Friday, September 19, 2008

ARTICLE #90) Jessie remains mystery

Sunday, December 23, 2007
Jessie remains mystery
Edmonton Sun by Daniel MacIsaac

Members of Jessie Foster's family say they're frustrated a woman who may have information on her disappearance seems to have slipped through the fingers of Canadian authorities.

Foster's mother Glendene Grant has been trying to speak to American Yvonne Hubrechtsen since her 23-year-old daughter went missing after being lured from Alberta to Las Vegas in May 2005, a suspected victim of a prostitution ring.

"This has haunted me," Grant said from her Kamloops, B.C., home. "Because when she first went down to Las Vegas in May 2005 I asked her, 'If anything happens to you or if you go missing, who can I call?' "

Grant says Foster, who lived in Calgary, gave her the number for Yvonne "Angel" Hubrechtsen - but that Grant never needed to use it until all communication with her daughter broke off in March the following year.

When Grant eventually tried the number, the woman who answered refused to co-operate - and she's never been able to talk to her.

So, Grant says it was both shocking and distressing to learn from media reports this week that Hubrechtsen had been in Vancouver until authorities arrested and deported her back to the States on Wednesday.

Vancouver police took Hubrechtsen into custody on a Canada Border Services warrant for having illegally entered the country by not revealing her criminal record.

Grant is convinced that Hubrechtsen, just 22-years-old herself, was part of the group of acquaintances that lured Jessie to Vegas with promises of a lavish lifestyle, and turned her into a sex slave.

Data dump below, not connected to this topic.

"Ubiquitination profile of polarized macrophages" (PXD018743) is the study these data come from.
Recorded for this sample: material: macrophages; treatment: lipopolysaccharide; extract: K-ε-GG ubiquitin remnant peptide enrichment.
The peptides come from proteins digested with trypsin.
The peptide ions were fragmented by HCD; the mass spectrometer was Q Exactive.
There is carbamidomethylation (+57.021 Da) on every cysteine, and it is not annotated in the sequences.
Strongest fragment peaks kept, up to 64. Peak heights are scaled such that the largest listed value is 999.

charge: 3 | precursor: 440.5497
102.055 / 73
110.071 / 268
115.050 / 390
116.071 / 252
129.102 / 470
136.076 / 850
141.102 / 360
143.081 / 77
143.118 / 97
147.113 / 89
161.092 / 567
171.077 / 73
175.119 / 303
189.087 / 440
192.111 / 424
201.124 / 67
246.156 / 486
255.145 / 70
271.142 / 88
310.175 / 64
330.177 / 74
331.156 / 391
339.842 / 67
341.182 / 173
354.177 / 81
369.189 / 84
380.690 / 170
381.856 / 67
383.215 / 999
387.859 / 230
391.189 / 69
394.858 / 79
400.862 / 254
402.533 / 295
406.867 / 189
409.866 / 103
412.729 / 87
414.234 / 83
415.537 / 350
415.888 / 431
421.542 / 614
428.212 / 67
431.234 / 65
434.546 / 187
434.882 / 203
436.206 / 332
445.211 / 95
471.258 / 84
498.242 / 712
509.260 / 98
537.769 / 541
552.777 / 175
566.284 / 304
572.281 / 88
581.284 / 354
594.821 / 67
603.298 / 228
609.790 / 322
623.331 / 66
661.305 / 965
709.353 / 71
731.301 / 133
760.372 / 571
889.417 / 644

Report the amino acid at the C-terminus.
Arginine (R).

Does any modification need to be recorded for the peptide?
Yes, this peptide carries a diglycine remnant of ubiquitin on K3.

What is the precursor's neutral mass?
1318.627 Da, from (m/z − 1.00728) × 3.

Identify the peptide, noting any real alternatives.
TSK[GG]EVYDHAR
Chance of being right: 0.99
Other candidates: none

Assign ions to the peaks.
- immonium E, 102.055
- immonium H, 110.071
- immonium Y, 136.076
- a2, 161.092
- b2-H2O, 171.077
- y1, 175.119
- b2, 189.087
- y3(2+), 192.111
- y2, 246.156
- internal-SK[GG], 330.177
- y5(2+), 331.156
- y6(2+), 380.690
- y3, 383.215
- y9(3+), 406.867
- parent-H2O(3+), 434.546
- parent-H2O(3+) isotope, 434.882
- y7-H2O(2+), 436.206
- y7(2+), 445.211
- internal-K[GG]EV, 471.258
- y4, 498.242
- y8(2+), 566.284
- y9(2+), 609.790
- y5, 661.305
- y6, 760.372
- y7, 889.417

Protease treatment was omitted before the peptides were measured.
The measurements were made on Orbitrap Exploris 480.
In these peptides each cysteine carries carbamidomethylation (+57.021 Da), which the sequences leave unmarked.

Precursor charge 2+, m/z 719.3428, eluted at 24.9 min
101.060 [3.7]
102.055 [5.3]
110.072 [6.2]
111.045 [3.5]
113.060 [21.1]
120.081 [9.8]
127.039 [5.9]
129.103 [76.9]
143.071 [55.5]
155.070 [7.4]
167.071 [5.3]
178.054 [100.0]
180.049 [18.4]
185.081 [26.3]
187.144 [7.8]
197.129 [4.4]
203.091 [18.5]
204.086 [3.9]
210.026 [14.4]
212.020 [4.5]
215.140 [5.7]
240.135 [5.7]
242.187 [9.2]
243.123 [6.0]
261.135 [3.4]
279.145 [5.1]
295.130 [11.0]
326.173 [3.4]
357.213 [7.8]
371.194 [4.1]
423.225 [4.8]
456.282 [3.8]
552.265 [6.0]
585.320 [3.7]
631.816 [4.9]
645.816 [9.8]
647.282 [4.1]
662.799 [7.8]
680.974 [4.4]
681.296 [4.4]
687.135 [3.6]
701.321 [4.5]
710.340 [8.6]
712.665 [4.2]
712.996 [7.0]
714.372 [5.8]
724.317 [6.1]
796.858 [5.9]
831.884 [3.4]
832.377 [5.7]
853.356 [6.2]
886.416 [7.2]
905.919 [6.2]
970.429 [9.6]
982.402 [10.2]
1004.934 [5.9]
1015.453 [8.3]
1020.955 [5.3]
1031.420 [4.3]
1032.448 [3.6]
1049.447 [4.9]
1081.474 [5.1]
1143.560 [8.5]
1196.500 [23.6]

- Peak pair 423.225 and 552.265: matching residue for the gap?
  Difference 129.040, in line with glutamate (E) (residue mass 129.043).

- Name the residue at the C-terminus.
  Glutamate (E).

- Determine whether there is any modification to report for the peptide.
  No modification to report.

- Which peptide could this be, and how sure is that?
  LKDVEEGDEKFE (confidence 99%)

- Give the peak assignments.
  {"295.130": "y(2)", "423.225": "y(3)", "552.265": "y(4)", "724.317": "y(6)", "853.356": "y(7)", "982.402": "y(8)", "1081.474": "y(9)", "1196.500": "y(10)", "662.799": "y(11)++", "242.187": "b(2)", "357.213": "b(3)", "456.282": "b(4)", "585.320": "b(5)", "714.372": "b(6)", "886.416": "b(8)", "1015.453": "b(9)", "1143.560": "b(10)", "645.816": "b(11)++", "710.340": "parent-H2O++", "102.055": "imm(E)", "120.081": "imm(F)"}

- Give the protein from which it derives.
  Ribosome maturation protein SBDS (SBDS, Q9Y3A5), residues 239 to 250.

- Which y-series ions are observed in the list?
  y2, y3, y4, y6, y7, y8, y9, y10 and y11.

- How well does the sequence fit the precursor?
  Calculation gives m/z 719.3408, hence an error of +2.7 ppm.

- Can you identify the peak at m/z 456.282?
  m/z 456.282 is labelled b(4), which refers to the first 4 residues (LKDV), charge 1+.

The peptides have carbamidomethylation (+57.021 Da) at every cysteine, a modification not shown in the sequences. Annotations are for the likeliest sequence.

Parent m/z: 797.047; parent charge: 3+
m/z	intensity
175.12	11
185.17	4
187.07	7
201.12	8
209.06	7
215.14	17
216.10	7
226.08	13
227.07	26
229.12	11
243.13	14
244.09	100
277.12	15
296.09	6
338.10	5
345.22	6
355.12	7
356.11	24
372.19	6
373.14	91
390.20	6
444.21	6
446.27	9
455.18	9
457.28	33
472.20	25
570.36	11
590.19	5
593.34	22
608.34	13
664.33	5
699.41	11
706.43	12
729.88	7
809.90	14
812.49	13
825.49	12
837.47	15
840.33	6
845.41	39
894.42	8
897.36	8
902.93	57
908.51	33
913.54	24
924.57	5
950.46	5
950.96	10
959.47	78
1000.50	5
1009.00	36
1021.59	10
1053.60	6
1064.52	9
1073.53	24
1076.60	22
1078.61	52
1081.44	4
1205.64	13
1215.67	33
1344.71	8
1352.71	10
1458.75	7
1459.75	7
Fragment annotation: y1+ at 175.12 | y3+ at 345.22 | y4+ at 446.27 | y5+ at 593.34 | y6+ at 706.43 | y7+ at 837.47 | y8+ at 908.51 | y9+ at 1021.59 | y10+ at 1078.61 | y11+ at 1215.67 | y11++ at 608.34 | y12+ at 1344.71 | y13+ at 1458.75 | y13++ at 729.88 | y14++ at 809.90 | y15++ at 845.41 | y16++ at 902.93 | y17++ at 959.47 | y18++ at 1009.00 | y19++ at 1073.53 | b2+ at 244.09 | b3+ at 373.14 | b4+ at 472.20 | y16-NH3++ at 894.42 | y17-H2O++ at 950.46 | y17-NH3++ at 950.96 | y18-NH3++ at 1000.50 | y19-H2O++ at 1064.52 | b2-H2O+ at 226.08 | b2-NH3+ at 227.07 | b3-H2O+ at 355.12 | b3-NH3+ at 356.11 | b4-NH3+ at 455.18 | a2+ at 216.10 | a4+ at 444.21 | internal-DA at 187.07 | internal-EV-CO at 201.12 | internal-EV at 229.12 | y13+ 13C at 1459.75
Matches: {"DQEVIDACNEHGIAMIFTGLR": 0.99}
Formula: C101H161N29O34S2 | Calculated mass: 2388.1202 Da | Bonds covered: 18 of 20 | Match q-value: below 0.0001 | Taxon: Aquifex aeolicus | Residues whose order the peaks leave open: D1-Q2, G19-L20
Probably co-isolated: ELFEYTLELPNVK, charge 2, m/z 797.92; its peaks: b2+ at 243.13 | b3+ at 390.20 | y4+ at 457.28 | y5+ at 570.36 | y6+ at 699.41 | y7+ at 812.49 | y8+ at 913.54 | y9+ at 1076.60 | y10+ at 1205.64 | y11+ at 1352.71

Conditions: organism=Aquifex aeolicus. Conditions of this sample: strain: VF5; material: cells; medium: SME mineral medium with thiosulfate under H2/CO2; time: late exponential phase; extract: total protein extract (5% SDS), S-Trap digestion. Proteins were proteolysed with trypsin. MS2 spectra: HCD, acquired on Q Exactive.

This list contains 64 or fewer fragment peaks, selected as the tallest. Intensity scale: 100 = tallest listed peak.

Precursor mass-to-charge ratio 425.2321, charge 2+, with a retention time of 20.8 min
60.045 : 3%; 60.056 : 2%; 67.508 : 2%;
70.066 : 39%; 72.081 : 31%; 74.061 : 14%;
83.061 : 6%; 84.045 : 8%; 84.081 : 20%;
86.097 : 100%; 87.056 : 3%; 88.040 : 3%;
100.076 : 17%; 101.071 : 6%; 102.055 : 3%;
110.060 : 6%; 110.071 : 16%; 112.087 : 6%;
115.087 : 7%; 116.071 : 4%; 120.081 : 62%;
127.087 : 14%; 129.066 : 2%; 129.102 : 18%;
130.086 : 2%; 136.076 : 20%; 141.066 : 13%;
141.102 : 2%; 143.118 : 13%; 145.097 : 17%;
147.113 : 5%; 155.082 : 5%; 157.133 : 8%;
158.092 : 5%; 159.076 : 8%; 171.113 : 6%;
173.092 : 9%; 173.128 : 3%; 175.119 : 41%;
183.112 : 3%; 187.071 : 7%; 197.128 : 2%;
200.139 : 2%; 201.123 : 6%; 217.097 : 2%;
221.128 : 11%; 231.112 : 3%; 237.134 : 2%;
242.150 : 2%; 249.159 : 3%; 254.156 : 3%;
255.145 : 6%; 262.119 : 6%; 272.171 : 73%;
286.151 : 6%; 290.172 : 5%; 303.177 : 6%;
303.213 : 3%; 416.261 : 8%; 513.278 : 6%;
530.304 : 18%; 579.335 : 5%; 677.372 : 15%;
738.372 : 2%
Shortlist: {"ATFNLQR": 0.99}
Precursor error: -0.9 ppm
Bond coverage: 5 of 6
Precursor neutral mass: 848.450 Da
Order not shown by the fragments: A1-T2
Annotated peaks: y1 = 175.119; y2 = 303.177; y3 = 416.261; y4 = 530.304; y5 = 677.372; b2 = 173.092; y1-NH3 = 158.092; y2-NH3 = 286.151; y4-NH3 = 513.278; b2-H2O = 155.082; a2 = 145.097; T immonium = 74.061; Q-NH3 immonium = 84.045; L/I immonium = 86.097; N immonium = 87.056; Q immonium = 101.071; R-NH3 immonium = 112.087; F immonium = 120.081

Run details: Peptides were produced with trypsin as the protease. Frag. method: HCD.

Grant has received support from groups like the U.S.-based Anti-Trafficking League Against Slavery - and says she can only hope Foster is being held somewhere against her will and is, at least, still alive.

But she also complains of a lack of co-operation from Las Vegas police in solving Foster's disappearance - or in cracking down on the sex trade industry.

"It's just the girls who get arrested, who may or may not be doing it by choice," she said.

"They're not busting the pimps or the escort services - just the little girls."

Edmontonian Crystal Foster, 24, says she's taking her younger sister's disappearance particularly hard because it was two years ago on Christmas Day that she saw Foster for the last time - at the airport heading back to Vegas and the fate that awaited her there.

"I looked back over my shoulder and she was looking at me with an expression that didn't make sense to me at the time," Crystal recalled.

"I thought maybe she was thinking 'I'm gonna miss you guys,' but later I realized it was something deeper like a silent scream: 'Don't let me go!'"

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